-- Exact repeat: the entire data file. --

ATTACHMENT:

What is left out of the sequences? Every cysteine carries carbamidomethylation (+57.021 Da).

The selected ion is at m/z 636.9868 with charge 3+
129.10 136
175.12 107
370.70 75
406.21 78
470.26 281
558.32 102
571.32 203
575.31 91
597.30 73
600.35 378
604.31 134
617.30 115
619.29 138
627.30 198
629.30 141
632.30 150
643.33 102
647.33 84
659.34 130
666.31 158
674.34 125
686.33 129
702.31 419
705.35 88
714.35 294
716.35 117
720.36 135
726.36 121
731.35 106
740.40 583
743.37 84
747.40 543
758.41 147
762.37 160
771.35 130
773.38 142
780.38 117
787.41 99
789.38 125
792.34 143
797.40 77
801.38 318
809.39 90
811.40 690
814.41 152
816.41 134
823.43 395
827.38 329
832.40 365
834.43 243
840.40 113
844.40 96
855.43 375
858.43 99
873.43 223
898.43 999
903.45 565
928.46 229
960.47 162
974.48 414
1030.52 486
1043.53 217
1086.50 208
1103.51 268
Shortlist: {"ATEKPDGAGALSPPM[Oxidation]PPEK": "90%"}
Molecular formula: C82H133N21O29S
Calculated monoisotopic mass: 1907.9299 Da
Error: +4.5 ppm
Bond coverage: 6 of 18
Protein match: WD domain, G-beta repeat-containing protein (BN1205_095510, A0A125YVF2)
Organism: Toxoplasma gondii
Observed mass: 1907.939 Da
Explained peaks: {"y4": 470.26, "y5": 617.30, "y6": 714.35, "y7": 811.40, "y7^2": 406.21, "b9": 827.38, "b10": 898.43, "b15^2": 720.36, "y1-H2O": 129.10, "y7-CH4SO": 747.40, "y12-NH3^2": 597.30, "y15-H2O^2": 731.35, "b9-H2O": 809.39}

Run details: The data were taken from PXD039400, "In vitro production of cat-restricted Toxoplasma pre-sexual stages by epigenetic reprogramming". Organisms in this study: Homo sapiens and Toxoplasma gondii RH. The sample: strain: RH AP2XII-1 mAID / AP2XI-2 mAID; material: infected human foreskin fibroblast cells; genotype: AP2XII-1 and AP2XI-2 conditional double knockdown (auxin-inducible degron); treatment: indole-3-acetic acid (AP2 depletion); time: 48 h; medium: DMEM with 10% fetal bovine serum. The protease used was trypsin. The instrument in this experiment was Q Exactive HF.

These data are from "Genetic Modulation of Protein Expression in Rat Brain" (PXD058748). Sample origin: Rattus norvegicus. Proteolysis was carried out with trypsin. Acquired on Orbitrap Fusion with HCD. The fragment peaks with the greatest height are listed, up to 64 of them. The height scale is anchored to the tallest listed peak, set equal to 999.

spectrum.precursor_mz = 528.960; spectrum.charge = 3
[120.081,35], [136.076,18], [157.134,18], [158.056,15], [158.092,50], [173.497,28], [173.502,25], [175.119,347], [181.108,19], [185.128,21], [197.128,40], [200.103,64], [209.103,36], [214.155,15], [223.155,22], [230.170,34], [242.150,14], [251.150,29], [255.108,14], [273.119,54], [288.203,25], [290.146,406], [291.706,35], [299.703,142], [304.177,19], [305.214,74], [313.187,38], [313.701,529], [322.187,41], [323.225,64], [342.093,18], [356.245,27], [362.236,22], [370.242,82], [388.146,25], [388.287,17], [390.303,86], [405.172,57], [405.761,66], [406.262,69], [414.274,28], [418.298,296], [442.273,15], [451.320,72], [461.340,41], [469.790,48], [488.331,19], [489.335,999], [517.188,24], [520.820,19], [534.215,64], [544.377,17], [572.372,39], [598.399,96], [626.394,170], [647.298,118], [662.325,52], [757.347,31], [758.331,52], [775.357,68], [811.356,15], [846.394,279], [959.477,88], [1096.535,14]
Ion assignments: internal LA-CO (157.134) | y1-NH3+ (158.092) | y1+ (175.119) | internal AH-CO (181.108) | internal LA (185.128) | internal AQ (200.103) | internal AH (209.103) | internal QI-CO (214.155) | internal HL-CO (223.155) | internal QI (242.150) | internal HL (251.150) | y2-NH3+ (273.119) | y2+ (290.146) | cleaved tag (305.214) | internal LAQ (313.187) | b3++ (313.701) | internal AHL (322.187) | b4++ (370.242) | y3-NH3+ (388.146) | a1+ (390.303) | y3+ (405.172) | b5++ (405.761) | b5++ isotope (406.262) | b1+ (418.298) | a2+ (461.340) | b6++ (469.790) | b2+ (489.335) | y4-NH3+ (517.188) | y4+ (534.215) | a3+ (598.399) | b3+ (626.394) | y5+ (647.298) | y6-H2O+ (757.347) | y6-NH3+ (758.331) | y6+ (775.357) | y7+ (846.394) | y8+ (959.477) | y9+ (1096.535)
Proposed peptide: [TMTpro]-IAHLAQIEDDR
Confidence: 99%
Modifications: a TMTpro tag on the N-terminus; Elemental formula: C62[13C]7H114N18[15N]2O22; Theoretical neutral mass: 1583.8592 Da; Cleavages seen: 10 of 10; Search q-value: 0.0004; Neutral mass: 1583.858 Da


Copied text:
What is left out of the sequences? Every cysteine carries carbamidomethylation (+57.021 Da).

The selected ion is at m/z 636.9868 with charge 3+
129.10 136
175.12 107
370.70 75
406.21 78
470.26 281
558.32 102
571.32 203
575.31 91
597.30 73
600.35 378
604.31 134
617.30 115
619.29 138
627.30 198
629.30 141
632.30 150
643.33 102
647.33 84
659.34 130
666.31 158
674.34 125
686.33 129
702.31 419
705.35 88
714.35 294
716.35 117
720.36 135
726.36 121
731.35 106
740.40 583
743.37 84
747.40 543
758.41 147
762.37 160
771.35 130
773.38 142
780.38 117
787.41 99
789.38 125
792.34 143
797.40 77
801.38 318
809.39 90
811.40 690
814.41 152
816.41 134
823.43 395
827.38 329
832.40 365
834.43 243
840.40 113
844.40 96
855.43 375
858.43 99
873.43 223
898.43 999
903.45 565
928.46 229
960.47 162
974.48 414
1030.52 486
1043.53 217
1086.50 208
1103.51 268
Shortlist: {"ATEKPDGAGALSPPM[Oxidation]PPEK": "90%"}
Molecular formula: C82H133N21O29S
Calculated monoisotopic mass: 1907.9299 Da
Error: +4.5 ppm
Bond coverage: 6 of 18
Protein match: WD domain, G-beta repeat-containing protein (BN1205_095510, A0A125YVF2)
Organism: Toxoplasma gondii
Observed mass: 1907.939 Da
Explained peaks: {"y4": 470.26, "y5": 617.30, "y6": 714.35, "y7": 811.40, "y7^2": 406.21, "b9": 827.38, "b10": 898.43, "b15^2": 720.36, "y1-H2O": 129.10, "y7-CH4SO": 747.40, "y12-NH3^2": 597.30, "y15-H2O^2": 731.35, "b9-H2O": 809.39}

Run details: The data were taken from PXD039400, "In vitro production of cat-restricted Toxoplasma pre-sexual stages by epigenetic reprogramming". Organisms in this study: Homo sapiens and Toxoplasma gondii RH. The sample: strain: RH AP2XII-1 mAID / AP2XI-2 mAID; material: infected human foreskin fibroblast cells; genotype: AP2XII-1 and AP2XI-2 conditional double knockdown (auxin-inducible degron); treatment: indole-3-acetic acid (AP2 depletion); time: 48 h; medium: DMEM with 10% fetal bovine serum. The protease used was trypsin. The instrument in this experiment was Q Exactive HF.

These data are from "Genetic Modulation of Protein Expression in Rat Brain" (PXD058748). Sample origin: Rattus norvegicus. Proteolysis was carried out with trypsin. Acquired on Orbitrap Fusion with HCD. The fragment peaks with the greatest height are listed, up to 64 of them. The height scale is anchored to the tallest listed peak, set equal to 999.

spectrum.precursor_mz = 528.960; spectrum.charge = 3
[120.081,35], [136.076,18], [157.134,18], [158.056,15], [158.092,50], [173.497,28], [173.502,25], [175.119,347], [181.108,19], [185.128,21], [197.128,40], [200.103,64], [209.103,36], [214.155,15], [223.155,22], [230.170,34], [242.150,14], [251.150,29], [255.108,14], [273.119,54], [288.203,25], [290.146,406], [291.706,35], [299.703,142], [304.177,19], [305.214,74], [313.187,38], [313.701,529], [322.187,41], [323.225,64], [342.093,18], [356.245,27], [362.236,22], [370.242,82], [388.146,25], [388.287,17], [390.303,86], [405.172,57], [405.761,66], [406.262,69], [414.274,28], [418.298,296], [442.273,15], [451.320,72], [461.340,41], [469.790,48], [488.331,19], [489.335,999], [517.188,24], [520.820,19], [534.215,64], [544.377,17], [572.372,39], [598.399,96], [626.394,170], [647.298,118], [662.325,52], [757.347,31], [758.331,52], [775.357,68], [811.356,15], [846.394,279], [959.477,88], [1096.535,14]
Ion assignments: internal LA-CO (157.134) | y1-NH3+ (158.092) | y1+ (175.119) | internal AH-CO (181.108) | internal LA (185.128) | internal AQ (200.103) | internal AH (209.103) | internal QI-CO (214.155) | internal HL-CO (223.155) | internal QI (242.150) | internal HL (251.150) | y2-NH3+ (273.119) | y2+ (290.146) | cleaved tag (305.214) | internal LAQ (313.187) | b3++ (313.701) | internal AHL (322.187) | b4++ (370.242) | y3-NH3+ (388.146) | a1+ (390.303) | y3+ (405.172) | b5++ (405.761) | b5++ isotope (406.262) | b1+ (418.298) | a2+ (461.340) | b6++ (469.790) | b2+ (489.335) | y4-NH3+ (517.188) | y4+ (534.215) | a3+ (598.399) | b3+ (626.394) | y5+ (647.298) | y6-H2O+ (757.347) | y6-NH3+ (758.331) | y6+ (775.357) | y7+ (846.394) | y8+ (959.477) | y9+ (1096.535)
Proposed peptide: [TMTpro]-IAHLAQIEDDR
Confidence: 99%
Modifications: a TMTpro tag on the N-terminus; Elemental formula: C62[13C]7H114N18[15N]2O22; Theoretical neutral mass: 1583.8592 Da; Cleavages seen: 10 of 10; Search q-value: 0.0004; Neutral mass: 1583.858 Da